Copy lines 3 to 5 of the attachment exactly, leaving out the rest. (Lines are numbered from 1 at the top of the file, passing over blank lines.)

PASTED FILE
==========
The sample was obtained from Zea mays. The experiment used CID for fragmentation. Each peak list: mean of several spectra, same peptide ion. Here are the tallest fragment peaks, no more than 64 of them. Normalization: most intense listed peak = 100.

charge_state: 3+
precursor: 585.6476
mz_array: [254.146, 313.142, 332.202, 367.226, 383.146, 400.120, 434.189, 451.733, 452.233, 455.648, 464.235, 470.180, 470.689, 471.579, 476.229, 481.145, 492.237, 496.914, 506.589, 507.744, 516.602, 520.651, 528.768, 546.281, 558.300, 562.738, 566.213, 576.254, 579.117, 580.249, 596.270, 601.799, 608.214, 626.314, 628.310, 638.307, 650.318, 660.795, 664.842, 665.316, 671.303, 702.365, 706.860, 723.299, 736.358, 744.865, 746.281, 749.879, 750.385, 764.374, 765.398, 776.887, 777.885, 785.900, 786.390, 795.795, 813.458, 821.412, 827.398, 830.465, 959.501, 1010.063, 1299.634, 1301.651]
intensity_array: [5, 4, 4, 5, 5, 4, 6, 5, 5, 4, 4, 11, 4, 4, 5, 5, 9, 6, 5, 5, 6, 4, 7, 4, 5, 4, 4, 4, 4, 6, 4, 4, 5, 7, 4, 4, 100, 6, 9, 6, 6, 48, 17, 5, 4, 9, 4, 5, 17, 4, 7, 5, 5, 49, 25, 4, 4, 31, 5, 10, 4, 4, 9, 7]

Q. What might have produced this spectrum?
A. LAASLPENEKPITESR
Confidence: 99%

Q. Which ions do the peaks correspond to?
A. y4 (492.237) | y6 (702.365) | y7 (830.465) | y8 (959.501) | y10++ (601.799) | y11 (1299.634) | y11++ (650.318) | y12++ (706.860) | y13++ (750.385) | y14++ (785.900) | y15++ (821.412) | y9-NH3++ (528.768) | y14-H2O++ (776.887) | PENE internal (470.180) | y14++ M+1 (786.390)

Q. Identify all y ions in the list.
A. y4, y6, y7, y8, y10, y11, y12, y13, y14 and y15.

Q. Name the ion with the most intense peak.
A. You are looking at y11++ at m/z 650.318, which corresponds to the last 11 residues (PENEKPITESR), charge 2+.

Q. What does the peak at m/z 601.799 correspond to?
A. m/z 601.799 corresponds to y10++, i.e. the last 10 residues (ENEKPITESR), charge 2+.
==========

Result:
precursor: 585.6476
mz_array: [254.146, 313.142, 332.202, 367.226, 383.146, 400.120, 434.189, 451.733, 452.233, 455.648, 464.235, 470.180, 470.689, 471.579, 476.229, 481.145, 492.237, 496.914, 506.589, 507.744, 516.602, 520.651, 528.768, 546.281, 558.300, 562.738, 566.213, 576.254, 579.117, 580.249, 596.270, 601.799, 608.214, 626.314, 628.310, 638.307, 650.318, 660.795, 664.842, 665.316, 671.303, 702.365, 706.860, 723.299, 736.358, 744.865, 746.281, 749.879, 750.385, 764.374, 765.398, 776.887, 777.885, 785.900, 786.390, 795.795, 813.458, 821.412, 827.398, 830.465, 959.501, 1010.063, 1299.634, 1301.651]
intensity_array: [5, 4, 4, 5, 5, 4, 6, 5, 5, 4, 4, 11, 4, 4, 5, 5, 9, 6, 5, 5, 6, 4, 7, 4, 5, 4, 4, 4, 4, 6, 4, 4, 5, 7, 4, 4, 100, 6, 9, 6, 6, 48, 17, 5, 4, 9, 4, 5, 17, 4, 7, 5, 5, 49, 25, 4, 4, 31, 5, 10, 4, 4, 9, 7]